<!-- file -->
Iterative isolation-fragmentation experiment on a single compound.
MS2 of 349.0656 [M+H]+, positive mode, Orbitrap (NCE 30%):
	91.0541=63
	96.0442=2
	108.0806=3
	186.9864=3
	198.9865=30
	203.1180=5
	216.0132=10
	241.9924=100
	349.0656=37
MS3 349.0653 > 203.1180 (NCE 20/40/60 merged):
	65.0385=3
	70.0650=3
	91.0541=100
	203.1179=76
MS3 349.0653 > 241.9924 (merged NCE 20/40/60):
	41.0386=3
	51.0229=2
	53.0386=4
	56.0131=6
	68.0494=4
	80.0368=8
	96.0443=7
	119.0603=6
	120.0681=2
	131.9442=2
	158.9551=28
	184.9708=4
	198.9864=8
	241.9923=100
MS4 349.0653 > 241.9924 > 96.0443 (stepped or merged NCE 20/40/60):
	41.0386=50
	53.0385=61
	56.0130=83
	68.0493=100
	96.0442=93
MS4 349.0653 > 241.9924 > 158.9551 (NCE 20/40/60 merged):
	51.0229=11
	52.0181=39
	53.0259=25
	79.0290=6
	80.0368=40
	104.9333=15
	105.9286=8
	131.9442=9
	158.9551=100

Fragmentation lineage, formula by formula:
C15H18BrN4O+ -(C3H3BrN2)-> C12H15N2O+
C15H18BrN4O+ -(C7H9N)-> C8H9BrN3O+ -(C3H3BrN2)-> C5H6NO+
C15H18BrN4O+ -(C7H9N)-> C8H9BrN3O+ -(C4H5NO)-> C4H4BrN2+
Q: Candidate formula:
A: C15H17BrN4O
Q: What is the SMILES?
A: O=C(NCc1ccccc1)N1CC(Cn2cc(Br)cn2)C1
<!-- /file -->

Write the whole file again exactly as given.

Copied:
Iterative isolation-fragmentation experiment on a single compound.
MS2 of 349.0656 [M+H]+, positive mode, Orbitrap (NCE 30%):
	91.0541=63
	96.0442=2
	108.0806=3
	186.9864=3
	198.9865=30
	203.1180=5
	216.0132=10
	241.9924=100
	349.0656=37
MS3 349.0653 > 203.1180 (NCE 20/40/60 merged):
	65.0385=3
	70.0650=3
	91.0541=100
	203.1179=76
MS3 349.0653 > 241.9924 (merged NCE 20/40/60):
	41.0386=3
	51.0229=2
	53.0386=4
	56.0131=6
	68.0494=4
	80.0368=8
	96.0443=7
	119.0603=6
	120.0681=2
	131.9442=2
	158.9551=28
	184.9708=4
	198.9864=8
	241.9923=100
MS4 349.0653 > 241.9924 > 96.0443 (stepped or merged NCE 20/40/60):
	41.0386=50
	53.0385=61
	56.0130=83
	68.0493=100
	96.0442=93
MS4 349.0653 > 241.9924 > 158.9551 (NCE 20/40/60 merged):
	51.0229=11
	52.0181=39
	53.0259=25
	79.0290=6
	80.0368=40
	104.9333=15
	105.9286=8
	131.9442=9
	158.9551=100

Fragmentation lineage, formula by formula:
C15H18BrN4O+ -(C3H3BrN2)-> C12H15N2O+
C15H18BrN4O+ -(C7H9N)-> C8H9BrN3O+ -(C3H3BrN2)-> C5H6NO+
C15H18BrN4O+ -(C7H9N)-> C8H9BrN3O+ -(C4H5NO)-> C4H4BrN2+
Q: Candidate formula:
A: C15H17BrN4O
Q: What is the SMILES?
A: O=C(NCc1ccccc1)N1CC(Cn2cc(Br)cn2)C1